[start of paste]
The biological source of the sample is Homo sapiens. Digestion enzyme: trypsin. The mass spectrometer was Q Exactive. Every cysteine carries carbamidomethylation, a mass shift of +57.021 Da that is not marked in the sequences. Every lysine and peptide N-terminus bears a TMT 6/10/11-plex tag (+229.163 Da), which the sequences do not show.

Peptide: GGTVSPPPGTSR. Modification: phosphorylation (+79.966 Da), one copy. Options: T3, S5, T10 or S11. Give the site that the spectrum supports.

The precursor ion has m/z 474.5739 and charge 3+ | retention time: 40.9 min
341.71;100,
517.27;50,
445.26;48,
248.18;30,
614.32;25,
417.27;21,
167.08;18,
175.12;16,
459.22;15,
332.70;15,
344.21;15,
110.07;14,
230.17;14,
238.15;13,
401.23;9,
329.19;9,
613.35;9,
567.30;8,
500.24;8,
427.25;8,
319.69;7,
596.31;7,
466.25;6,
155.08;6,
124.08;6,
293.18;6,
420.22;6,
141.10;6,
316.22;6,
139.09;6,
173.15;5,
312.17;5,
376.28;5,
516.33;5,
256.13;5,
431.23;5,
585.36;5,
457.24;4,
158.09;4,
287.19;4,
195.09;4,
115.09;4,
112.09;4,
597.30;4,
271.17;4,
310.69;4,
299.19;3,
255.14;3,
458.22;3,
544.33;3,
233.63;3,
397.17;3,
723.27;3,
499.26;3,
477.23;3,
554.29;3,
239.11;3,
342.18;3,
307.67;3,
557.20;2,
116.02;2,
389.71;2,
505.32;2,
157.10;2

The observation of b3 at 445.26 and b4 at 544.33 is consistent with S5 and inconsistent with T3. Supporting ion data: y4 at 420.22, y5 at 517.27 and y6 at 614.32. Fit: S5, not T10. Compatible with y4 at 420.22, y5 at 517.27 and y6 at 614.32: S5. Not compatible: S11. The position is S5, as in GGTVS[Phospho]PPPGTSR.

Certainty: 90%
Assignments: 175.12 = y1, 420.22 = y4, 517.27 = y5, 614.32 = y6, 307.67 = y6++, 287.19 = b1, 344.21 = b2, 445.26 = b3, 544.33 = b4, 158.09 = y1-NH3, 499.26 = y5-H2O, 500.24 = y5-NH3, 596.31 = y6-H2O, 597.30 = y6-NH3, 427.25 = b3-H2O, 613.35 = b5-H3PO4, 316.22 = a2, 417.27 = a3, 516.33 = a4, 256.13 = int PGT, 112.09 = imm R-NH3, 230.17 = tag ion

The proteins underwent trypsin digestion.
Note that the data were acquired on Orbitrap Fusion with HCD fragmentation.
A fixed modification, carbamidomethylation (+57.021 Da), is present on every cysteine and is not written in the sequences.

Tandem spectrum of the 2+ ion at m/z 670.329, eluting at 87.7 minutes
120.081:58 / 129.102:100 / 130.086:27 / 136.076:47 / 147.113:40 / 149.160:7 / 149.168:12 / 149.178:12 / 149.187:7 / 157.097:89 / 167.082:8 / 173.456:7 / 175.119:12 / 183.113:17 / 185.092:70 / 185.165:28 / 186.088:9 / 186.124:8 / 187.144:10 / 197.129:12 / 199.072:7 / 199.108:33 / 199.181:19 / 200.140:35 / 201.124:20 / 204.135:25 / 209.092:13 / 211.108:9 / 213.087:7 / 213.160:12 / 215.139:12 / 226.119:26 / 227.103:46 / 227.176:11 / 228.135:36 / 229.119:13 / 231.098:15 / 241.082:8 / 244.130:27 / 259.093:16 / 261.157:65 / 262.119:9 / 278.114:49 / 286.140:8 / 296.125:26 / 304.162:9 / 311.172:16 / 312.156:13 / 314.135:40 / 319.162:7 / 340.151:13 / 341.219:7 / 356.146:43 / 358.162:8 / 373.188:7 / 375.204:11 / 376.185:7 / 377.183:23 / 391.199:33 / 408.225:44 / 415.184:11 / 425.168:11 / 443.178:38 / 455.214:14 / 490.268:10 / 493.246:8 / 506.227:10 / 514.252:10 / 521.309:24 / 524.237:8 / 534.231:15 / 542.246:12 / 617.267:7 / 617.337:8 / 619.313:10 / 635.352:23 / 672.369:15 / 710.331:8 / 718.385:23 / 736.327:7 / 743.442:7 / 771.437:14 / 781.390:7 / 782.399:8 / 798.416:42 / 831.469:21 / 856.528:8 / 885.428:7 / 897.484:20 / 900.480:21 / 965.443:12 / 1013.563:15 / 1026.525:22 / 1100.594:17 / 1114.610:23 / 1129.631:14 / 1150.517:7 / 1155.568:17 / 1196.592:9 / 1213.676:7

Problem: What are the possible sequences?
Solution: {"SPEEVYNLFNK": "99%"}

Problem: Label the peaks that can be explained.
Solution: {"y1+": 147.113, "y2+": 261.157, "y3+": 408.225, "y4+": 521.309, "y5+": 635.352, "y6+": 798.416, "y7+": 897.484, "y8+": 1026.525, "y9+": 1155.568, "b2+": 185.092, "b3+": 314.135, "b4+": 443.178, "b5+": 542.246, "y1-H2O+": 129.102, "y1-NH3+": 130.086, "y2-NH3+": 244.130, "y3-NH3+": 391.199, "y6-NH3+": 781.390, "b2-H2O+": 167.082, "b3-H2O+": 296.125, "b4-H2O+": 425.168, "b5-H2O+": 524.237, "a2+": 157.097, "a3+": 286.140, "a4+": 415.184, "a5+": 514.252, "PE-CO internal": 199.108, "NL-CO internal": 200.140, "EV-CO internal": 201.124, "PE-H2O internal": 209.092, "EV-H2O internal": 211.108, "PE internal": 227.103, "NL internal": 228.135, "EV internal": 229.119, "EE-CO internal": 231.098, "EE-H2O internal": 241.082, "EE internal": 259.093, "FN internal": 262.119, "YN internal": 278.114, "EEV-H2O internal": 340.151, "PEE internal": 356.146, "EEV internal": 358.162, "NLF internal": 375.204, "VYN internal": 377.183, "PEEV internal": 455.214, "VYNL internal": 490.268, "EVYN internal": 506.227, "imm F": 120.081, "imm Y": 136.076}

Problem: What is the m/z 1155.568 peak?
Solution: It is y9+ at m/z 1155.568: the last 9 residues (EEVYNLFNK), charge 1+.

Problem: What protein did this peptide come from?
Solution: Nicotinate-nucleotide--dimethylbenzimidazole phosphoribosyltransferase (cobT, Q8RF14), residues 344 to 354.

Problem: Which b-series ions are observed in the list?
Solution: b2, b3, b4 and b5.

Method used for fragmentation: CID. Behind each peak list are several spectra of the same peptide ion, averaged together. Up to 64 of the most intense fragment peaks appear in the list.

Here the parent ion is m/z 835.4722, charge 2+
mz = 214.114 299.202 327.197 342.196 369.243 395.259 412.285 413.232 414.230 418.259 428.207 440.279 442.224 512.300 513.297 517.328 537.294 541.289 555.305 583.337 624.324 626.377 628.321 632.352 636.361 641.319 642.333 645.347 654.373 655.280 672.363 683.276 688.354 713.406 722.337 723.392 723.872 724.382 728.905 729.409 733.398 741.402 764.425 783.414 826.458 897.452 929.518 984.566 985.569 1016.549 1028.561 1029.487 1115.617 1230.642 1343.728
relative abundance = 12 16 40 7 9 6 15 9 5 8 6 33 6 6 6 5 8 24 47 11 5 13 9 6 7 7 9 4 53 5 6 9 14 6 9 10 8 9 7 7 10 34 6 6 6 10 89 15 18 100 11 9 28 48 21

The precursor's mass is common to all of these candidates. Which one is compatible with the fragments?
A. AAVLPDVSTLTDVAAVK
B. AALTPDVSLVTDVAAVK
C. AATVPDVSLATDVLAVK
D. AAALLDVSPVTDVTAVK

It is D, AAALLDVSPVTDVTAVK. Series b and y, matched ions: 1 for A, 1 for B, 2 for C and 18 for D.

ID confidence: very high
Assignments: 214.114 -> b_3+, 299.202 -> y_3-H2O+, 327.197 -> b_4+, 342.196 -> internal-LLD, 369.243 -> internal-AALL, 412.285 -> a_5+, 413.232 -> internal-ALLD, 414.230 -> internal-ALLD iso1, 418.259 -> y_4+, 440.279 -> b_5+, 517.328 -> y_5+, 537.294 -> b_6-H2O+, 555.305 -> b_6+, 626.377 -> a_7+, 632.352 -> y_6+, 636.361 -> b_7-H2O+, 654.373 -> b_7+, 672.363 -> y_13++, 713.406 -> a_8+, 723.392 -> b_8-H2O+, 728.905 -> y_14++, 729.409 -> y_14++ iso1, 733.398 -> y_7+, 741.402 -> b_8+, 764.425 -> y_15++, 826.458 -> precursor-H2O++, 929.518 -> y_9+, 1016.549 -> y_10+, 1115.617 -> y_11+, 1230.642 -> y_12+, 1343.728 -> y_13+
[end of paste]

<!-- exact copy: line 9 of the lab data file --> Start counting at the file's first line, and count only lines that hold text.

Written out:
417.27;21,